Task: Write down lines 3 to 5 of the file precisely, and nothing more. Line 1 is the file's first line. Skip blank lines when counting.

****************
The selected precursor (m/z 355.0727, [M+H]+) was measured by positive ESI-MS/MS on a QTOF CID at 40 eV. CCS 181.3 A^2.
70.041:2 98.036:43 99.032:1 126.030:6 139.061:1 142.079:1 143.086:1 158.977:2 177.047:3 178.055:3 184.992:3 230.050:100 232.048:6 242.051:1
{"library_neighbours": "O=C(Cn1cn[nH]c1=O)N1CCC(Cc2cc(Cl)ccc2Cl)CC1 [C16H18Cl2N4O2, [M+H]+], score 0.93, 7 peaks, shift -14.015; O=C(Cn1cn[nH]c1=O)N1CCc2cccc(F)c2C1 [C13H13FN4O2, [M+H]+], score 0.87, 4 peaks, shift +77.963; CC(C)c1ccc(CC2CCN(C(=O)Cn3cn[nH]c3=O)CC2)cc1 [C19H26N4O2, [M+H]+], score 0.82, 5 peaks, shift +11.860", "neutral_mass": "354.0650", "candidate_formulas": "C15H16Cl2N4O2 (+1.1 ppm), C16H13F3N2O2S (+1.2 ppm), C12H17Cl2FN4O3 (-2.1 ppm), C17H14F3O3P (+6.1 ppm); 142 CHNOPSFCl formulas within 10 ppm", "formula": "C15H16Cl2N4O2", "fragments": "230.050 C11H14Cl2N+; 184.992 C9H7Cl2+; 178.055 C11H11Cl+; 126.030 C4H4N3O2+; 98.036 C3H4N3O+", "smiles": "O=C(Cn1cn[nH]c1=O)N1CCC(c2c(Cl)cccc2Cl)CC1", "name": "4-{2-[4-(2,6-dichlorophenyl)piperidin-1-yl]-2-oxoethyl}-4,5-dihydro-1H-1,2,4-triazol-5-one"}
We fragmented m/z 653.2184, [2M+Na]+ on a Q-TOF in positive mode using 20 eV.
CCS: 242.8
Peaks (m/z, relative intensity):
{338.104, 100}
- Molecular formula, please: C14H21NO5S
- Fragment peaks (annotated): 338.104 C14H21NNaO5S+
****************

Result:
{"library_neighbours": "O=C(Cn1cn[nH]c1=O)N1CCC(Cc2cc(Cl)ccc2Cl)CC1 [C16H18Cl2N4O2, [M+H]+], score 0.93, 7 peaks, shift -14.015; O=C(Cn1cn[nH]c1=O)N1CCc2cccc(F)c2C1 [C13H13FN4O2, [M+H]+], score 0.87, 4 peaks, shift +77.963; CC(C)c1ccc(CC2CCN(C(=O)Cn3cn[nH]c3=O)CC2)cc1 [C19H26N4O2, [M+H]+], score 0.82, 5 peaks, shift +11.860", "neutral_mass": "354.0650", "candidate_formulas": "C15H16Cl2N4O2 (+1.1 ppm), C16H13F3N2O2S (+1.2 ppm), C12H17Cl2FN4O3 (-2.1 ppm), C17H14F3O3P (+6.1 ppm); 142 CHNOPSFCl formulas within 10 ppm", "formula": "C15H16Cl2N4O2", "fragments": "230.050 C11H14Cl2N+; 184.992 C9H7Cl2+; 178.055 C11H11Cl+; 126.030 C4H4N3O2+; 98.036 C3H4N3O+", "smiles": "O=C(Cn1cn[nH]c1=O)N1CCC(c2c(Cl)cccc2Cl)CC1", "name": "4-{2-[4-(2,6-dichlorophenyl)piperidin-1-yl]-2-oxoethyl}-4,5-dihydro-1H-1,2,4-triazol-5-one"}
We fragmented m/z 653.2184, [2M+Na]+ on a Q-TOF in positive mode using 20 eV.
CCS: 242.8